Thursday, June 26, 2014

Where Have All the Bees Gone?

In my last garden, I remember stepping out into my backyard and hearing a hum rising up from all the bees enjoying the clover and other flowers.

honeybee on clover
Two years later, I now have a new garden and a nice big patch of clover, but...

where are all the bees?

are the bees hiding from me?
Oh yes, if I search I can find a few bees..

Bumble bee on salvia
But it is worrisome.  
Is it because so many bees died off after the hard winter?
Am I seeing the effects of Colony Collapse Disorder?
Or is it because my garden isn't as established yet and hasn't been 'discovered'?

a tiny sweat bee, covered in pollen
There seem to be a lot of factors affecting bee numbers.  It is a perfect storm for bees and other pollinators out there - pesticides, pathogens, parasites, loss of habitat, and a harsh winter on top of that.

label on a bottle of Tree & Shrub 'Protect & Feed' granules
Imidacloprid and Clothianidin are Neonicotinoids, pesticides that absorbed into the plant and are suspected of being harmful to bees
In good news, though, the topic has been getting so much attention that pressure is being put on law makers.  Last week, during National Pollinator Week, the White House announced a Presidential Memorandum to address the loss of bees, monarchs, and other pollinators.  The memorandum established a task force to look into the problem and come up with a plan.  It also ordered pollinator-friendly practices to be put into effect on federal lands in order to build up habitat.

Bumble bee on holly
Well, we all know government, so we'll see how effective this will be, but at least it is a step in the right direction.

miner bee on clover
As my rather empty patch of clover knows,
the pollinators need all the help they can get!

Thursday, June 19, 2014

The Curse of a Gardening Overachiever

After the long winter, the call of the garden has been strong, and it's been a fast and furious spring gardening season these past few weeks.  

front walkway garden in early May.. late May
...and mid June.
Of course our big spring project has been our red veggie garden, but in addition to building, tilling soil, and hauling rocks for that garden, I've also spent quite a few afternoons digging up other areas of the yard.  I've had (and still have!) lots of seedlings to plant from my seed starting and winter sowing

Almost all of the seeds I winter-sowed grew quite well!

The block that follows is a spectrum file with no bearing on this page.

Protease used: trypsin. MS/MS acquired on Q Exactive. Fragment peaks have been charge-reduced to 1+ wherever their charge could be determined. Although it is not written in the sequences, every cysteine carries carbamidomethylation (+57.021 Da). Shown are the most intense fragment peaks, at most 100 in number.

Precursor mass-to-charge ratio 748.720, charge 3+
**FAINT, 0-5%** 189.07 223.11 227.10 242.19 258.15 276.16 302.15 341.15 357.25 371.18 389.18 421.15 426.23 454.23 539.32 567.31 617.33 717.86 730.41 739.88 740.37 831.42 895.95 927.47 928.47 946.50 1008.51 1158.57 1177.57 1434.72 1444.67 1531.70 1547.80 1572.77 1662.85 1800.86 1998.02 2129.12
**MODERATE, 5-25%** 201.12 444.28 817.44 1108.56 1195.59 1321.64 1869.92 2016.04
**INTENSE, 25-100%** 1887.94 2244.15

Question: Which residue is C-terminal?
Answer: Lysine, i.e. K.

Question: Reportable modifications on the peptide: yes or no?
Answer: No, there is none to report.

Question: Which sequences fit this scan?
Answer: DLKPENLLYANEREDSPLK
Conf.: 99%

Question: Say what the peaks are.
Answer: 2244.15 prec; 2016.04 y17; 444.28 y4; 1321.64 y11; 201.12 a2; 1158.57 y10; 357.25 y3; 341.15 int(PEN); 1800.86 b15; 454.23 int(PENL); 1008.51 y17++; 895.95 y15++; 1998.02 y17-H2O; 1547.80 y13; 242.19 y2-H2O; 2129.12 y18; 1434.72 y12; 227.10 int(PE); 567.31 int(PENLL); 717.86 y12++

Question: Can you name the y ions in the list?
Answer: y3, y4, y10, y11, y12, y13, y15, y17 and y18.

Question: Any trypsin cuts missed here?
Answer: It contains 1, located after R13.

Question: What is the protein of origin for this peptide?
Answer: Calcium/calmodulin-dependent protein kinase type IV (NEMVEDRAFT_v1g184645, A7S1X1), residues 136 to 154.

I've also received a number of plants from several generous gardeners whose gardens were overflowing (I highly recommend joining a gardening club if you love plants!)  

Have extra plants in the garden?  I'll take them!
(This one is a Campanula, I believe.)
The past few weeks have also been devoting to watering and caring for all my new little plant-lings and keeping a close eye on all the local critters (which I shall introduce to you at a later time).

Woohoo!  Snow peas!
Unfortunately, I've been so busy this spring, that, while my gardens are shaping up nicely, I've apparently overdone it.  I now have tendonitis in both wrists and am forced to hang up my shovel for a little while.

Grrr... so much I want to do!
I guess that's the problem when a new garden and an impatient, overachieving gardener meet.  I have so many grand visions of what I want my garden to look like, and of course it will take a few years to achieve anything close to that.  (I just have to keep having to remind myself of that fact!) 

But it does give me a little more time to blog now..

My Nicotiana is starting to bloom and smelling wonderful.
...and some time to slow down and actually smell some of those flowers!

Thursday, June 5, 2014

Our New Red Veggie Garden!

After several weeks of digging, stone excavating, building, and painting, our veggie garden is finally ready for the big reveal:

Ta da!
Our veggie garden fence is finally done! 

our (hopefully!) critter-proof veggie garden fence!
Knowing that we have rabbits, groundhogs, and deer in the area to fend off, we did our best to make our garden safe for the veggie plants.

Veggies tasty for the critters are on the inside of the fence.
On the outside are plants usually avoided, such as rhubarb and ground cherries 
The bottom part has 1/2" wire mesh to keep out the smaller critters.  We dug trenches and buried the mesh a foot down to hopefully deter the tunneling groundhogs (or, as we call them, R.O.U.S.'s).  

Larger-holed mesh covers the middle chunk, and wire is strung near the top to hopefully prevent the deer from thinking this was a free, all-you-can-eat salad buffet.

I have to give major props to the fabulous Mr. Red House, who designed and built this gorgeous arbor and gate for me!

Within, the garden holds pretty much all the components of several types of salsa, as well as a mean salad or two.  Having quite the plethora of stones after digging up the ground for the garden, the veggie beds are lined with (can you guess?) rocks.  

Our veggie garden only contains organic, hand-dug, native rocks.
'Cause that's the way we roll...
There is still a little more stone-moving and filling up of ditches to be done, but I'm so happy that the garden is pretty much done and the veggies are in the ground!

Happy gardening!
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